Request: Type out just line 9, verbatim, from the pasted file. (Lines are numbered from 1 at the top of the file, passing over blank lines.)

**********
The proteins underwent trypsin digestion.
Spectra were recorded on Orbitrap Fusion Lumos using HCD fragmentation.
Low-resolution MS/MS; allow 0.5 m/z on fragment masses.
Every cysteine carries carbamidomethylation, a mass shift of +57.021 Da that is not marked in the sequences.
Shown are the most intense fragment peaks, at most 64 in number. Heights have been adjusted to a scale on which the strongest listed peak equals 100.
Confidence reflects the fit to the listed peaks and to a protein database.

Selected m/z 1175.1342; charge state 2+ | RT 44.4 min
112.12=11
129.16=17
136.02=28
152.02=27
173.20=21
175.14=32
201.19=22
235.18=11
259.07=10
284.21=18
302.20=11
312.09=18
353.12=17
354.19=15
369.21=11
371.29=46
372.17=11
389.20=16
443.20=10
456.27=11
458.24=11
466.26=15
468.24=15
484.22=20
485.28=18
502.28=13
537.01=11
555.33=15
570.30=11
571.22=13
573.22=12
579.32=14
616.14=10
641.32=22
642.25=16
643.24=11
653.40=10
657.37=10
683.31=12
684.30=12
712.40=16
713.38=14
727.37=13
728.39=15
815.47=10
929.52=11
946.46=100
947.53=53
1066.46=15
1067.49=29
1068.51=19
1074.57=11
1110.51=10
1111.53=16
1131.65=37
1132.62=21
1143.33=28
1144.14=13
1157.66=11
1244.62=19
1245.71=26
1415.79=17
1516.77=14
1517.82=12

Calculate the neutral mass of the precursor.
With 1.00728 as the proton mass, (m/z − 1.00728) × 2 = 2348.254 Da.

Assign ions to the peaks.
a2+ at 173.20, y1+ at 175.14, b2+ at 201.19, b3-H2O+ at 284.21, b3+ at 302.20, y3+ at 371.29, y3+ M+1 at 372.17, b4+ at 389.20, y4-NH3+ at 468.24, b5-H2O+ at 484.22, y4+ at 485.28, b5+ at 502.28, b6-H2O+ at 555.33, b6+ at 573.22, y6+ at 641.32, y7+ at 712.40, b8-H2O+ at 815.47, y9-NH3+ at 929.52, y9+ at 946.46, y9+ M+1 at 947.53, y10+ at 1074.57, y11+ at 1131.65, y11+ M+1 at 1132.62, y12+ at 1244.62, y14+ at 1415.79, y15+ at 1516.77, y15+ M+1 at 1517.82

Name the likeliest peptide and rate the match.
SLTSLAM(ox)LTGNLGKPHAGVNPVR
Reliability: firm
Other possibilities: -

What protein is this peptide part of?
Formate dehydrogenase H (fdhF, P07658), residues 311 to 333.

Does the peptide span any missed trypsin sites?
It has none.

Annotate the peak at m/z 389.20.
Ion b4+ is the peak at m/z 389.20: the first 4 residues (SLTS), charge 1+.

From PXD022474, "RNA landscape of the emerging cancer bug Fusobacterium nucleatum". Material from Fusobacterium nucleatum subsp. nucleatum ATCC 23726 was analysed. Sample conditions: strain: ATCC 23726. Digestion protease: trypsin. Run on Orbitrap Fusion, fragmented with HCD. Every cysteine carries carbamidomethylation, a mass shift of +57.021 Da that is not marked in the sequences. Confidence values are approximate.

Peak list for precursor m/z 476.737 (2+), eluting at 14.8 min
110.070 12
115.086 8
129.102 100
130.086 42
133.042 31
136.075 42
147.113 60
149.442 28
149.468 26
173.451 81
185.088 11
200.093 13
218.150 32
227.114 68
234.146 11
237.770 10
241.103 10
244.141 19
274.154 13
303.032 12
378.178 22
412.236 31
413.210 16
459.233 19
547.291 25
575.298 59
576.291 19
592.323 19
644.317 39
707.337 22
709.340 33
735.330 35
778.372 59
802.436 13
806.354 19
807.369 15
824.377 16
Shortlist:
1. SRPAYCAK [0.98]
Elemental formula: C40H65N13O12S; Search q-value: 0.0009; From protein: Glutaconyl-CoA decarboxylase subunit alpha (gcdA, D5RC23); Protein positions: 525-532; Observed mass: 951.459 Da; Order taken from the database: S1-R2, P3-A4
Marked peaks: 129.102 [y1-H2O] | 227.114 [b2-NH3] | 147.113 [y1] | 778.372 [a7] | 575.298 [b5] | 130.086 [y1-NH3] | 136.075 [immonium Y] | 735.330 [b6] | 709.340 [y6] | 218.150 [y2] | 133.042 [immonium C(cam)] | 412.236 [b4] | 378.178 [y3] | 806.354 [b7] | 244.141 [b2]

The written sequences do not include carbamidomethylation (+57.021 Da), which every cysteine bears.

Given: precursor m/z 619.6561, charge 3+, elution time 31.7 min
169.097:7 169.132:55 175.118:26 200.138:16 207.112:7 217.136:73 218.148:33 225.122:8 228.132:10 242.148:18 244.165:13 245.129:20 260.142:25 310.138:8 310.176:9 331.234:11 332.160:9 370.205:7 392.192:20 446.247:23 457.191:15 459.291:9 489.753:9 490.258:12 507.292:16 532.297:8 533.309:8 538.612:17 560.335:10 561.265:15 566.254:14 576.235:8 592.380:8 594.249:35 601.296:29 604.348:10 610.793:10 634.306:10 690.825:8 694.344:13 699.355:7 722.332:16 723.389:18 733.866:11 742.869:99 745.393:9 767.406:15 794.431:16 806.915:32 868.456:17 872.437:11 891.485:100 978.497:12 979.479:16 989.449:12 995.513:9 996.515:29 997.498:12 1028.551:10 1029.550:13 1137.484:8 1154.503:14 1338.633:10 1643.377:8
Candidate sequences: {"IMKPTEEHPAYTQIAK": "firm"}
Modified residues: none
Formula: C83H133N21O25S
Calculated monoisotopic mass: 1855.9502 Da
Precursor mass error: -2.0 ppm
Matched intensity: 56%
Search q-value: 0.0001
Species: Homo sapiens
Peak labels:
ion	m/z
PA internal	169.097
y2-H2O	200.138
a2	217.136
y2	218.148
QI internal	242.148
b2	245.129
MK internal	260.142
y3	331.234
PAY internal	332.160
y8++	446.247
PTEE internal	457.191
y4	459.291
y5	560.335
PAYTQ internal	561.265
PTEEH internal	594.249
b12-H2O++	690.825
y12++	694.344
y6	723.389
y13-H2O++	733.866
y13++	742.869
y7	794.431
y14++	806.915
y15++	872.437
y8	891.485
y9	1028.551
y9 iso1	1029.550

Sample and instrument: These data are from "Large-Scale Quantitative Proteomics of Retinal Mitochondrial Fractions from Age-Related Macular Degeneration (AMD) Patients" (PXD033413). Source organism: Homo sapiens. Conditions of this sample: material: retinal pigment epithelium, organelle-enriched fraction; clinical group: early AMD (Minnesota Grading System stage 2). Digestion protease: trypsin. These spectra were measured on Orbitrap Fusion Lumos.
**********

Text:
129.16=17